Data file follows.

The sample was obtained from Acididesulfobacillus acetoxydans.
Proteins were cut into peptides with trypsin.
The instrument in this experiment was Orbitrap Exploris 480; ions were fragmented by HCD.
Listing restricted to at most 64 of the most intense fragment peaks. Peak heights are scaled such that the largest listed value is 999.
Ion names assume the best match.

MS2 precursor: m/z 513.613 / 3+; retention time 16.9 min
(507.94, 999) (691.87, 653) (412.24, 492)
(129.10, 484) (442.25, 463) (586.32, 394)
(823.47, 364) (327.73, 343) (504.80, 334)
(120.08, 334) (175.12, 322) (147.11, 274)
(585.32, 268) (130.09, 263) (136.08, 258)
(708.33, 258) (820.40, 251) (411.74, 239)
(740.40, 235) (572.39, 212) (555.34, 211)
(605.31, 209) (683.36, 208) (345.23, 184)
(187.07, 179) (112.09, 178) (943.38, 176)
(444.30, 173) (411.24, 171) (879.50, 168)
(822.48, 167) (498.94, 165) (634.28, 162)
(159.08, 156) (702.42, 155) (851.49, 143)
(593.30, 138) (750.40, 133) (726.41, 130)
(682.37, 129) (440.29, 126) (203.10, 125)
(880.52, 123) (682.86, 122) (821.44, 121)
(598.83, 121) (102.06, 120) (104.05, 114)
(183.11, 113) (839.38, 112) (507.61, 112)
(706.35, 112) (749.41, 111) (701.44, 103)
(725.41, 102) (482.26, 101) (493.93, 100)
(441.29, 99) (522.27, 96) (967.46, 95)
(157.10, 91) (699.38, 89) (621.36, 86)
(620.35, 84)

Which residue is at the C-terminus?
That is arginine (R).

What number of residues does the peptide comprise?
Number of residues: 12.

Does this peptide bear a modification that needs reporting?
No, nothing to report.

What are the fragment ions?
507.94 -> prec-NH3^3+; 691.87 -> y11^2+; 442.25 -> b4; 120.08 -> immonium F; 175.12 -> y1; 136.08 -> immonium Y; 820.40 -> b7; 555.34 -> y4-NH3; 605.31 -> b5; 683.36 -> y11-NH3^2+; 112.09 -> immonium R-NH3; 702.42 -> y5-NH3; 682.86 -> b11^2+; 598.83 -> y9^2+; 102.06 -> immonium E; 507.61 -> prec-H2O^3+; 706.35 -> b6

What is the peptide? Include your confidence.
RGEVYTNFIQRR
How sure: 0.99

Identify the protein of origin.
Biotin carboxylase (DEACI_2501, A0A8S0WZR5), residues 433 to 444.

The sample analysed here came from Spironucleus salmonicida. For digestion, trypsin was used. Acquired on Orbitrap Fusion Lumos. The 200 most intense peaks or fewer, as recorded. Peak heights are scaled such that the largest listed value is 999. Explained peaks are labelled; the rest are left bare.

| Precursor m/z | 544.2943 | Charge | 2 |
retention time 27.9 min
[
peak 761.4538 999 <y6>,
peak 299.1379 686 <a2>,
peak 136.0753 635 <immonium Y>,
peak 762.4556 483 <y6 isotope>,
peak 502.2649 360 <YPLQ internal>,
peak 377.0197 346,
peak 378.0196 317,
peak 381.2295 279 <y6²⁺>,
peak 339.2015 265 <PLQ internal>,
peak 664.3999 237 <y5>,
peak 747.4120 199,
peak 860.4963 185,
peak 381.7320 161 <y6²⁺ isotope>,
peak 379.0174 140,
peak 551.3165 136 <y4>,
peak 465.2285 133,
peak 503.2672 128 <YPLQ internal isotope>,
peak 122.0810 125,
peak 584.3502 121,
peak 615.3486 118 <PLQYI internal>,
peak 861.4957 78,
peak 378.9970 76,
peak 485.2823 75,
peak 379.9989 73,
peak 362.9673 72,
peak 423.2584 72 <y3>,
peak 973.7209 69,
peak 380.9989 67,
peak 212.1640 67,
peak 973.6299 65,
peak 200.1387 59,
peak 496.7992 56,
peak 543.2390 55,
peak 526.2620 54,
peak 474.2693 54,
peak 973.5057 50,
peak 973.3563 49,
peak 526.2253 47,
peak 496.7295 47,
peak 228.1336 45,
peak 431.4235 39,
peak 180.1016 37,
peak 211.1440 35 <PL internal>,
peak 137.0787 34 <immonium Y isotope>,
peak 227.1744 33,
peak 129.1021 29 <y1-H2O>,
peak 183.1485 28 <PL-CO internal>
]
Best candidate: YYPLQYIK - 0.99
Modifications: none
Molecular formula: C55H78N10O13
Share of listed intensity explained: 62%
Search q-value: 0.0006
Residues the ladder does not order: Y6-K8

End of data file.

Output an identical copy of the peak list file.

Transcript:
The sample was obtained from Acididesulfobacillus acetoxydans.
Proteins were cut into peptides with trypsin.
The instrument in this experiment was Orbitrap Exploris 480; ions were fragmented by HCD.
Listing restricted to at most 64 of the most intense fragment peaks. Peak heights are scaled such that the largest listed value is 999.
Ion names assume the best match.

MS2 precursor: m/z 513.613 / 3+; retention time 16.9 min
(507.94, 999) (691.87, 653) (412.24, 492)
(129.10, 484) (442.25, 463) (586.32, 394)
(823.47, 364) (327.73, 343) (504.80, 334)
(120.08, 334) (175.12, 322) (147.11, 274)
(585.32, 268) (130.09, 263) (136.08, 258)
(708.33, 258) (820.40, 251) (411.74, 239)
(740.40, 235) (572.39, 212) (555.34, 211)
(605.31, 209) (683.36, 208) (345.23, 184)
(187.07, 179) (112.09, 178) (943.38, 176)
(444.30, 173) (411.24, 171) (879.50, 168)
(822.48, 167) (498.94, 165) (634.28, 162)
(159.08, 156) (702.42, 155) (851.49, 143)
(593.30, 138) (750.40, 133) (726.41, 130)
(682.37, 129) (440.29, 126) (203.10, 125)
(880.52, 123) (682.86, 122) (821.44, 121)
(598.83, 121) (102.06, 120) (104.05, 114)
(183.11, 113) (839.38, 112) (507.61, 112)
(706.35, 112) (749.41, 111) (701.44, 103)
(725.41, 102) (482.26, 101) (493.93, 100)
(441.29, 99) (522.27, 96) (967.46, 95)
(157.10, 91) (699.38, 89) (621.36, 86)
(620.35, 84)

Which residue is at the C-terminus?
That is arginine (R).

What number of residues does the peptide comprise?
Number of residues: 12.

Does this peptide bear a modification that needs reporting?
No, nothing to report.

What are the fragment ions?
507.94 -> prec-NH3^3+; 691.87 -> y11^2+; 442.25 -> b4; 120.08 -> immonium F; 175.12 -> y1; 136.08 -> immonium Y; 820.40 -> b7; 555.34 -> y4-NH3; 605.31 -> b5; 683.36 -> y11-NH3^2+; 112.09 -> immonium R-NH3; 702.42 -> y5-NH3; 682.86 -> b11^2+; 598.83 -> y9^2+; 102.06 -> immonium E; 507.61 -> prec-H2O^3+; 706.35 -> b6

What is the peptide? Include your confidence.
RGEVYTNFIQRR
How sure: 0.99

Identify the protein of origin.
Biotin carboxylase (DEACI_2501, A0A8S0WZR5), residues 433 to 444.

The sample analysed here came from Spironucleus salmonicida. For digestion, trypsin was used. Acquired on Orbitrap Fusion Lumos. The 200 most intense peaks or fewer, as recorded. Peak heights are scaled such that the largest listed value is 999. Explained peaks are labelled; the rest are left bare.

| Precursor m/z | 544.2943 | Charge | 2 |
retention time 27.9 min
[
peak 761.4538 999 <y6>,
peak 299.1379 686 <a2>,
peak 136.0753 635 <immonium Y>,
peak 762.4556 483 <y6 isotope>,
peak 502.2649 360 <YPLQ internal>,
peak 377.0197 346,
peak 378.0196 317,
peak 381.2295 279 <y6²⁺>,
peak 339.2015 265 <PLQ internal>,
peak 664.3999 237 <y5>,
peak 747.4120 199,
peak 860.4963 185,
peak 381.7320 161 <y6²⁺ isotope>,
peak 379.0174 140,
peak 551.3165 136 <y4>,
peak 465.2285 133,
peak 503.2672 128 <YPLQ internal isotope>,
peak 122.0810 125,
peak 584.3502 121,
peak 615.3486 118 <PLQYI internal>,
peak 861.4957 78,
peak 378.9970 76,
peak 485.2823 75,
peak 379.9989 73,
peak 362.9673 72,
peak 423.2584 72 <y3>,
peak 973.7209 69,
peak 380.9989 67,
peak 212.1640 67,
peak 973.6299 65,
peak 200.1387 59,
peak 496.7992 56,
peak 543.2390 55,
peak 526.2620 54,
peak 474.2693 54,
peak 973.5057 50,
peak 973.3563 49,
peak 526.2253 47,
peak 496.7295 47,
peak 228.1336 45,
peak 431.4235 39,
peak 180.1016 37,
peak 211.1440 35 <PL internal>,
peak 137.0787 34 <immonium Y isotope>,
peak 227.1744 33,
peak 129.1021 29 <y1-H2O>,
peak 183.1485 28 <PL-CO internal>
]
Best candidate: YYPLQYIK - 0.99
Modifications: none
Molecular formula: C55H78N10O13
Share of listed intensity explained: 62%
Search q-value: 0.0006
Residues the ladder does not order: Y6-K8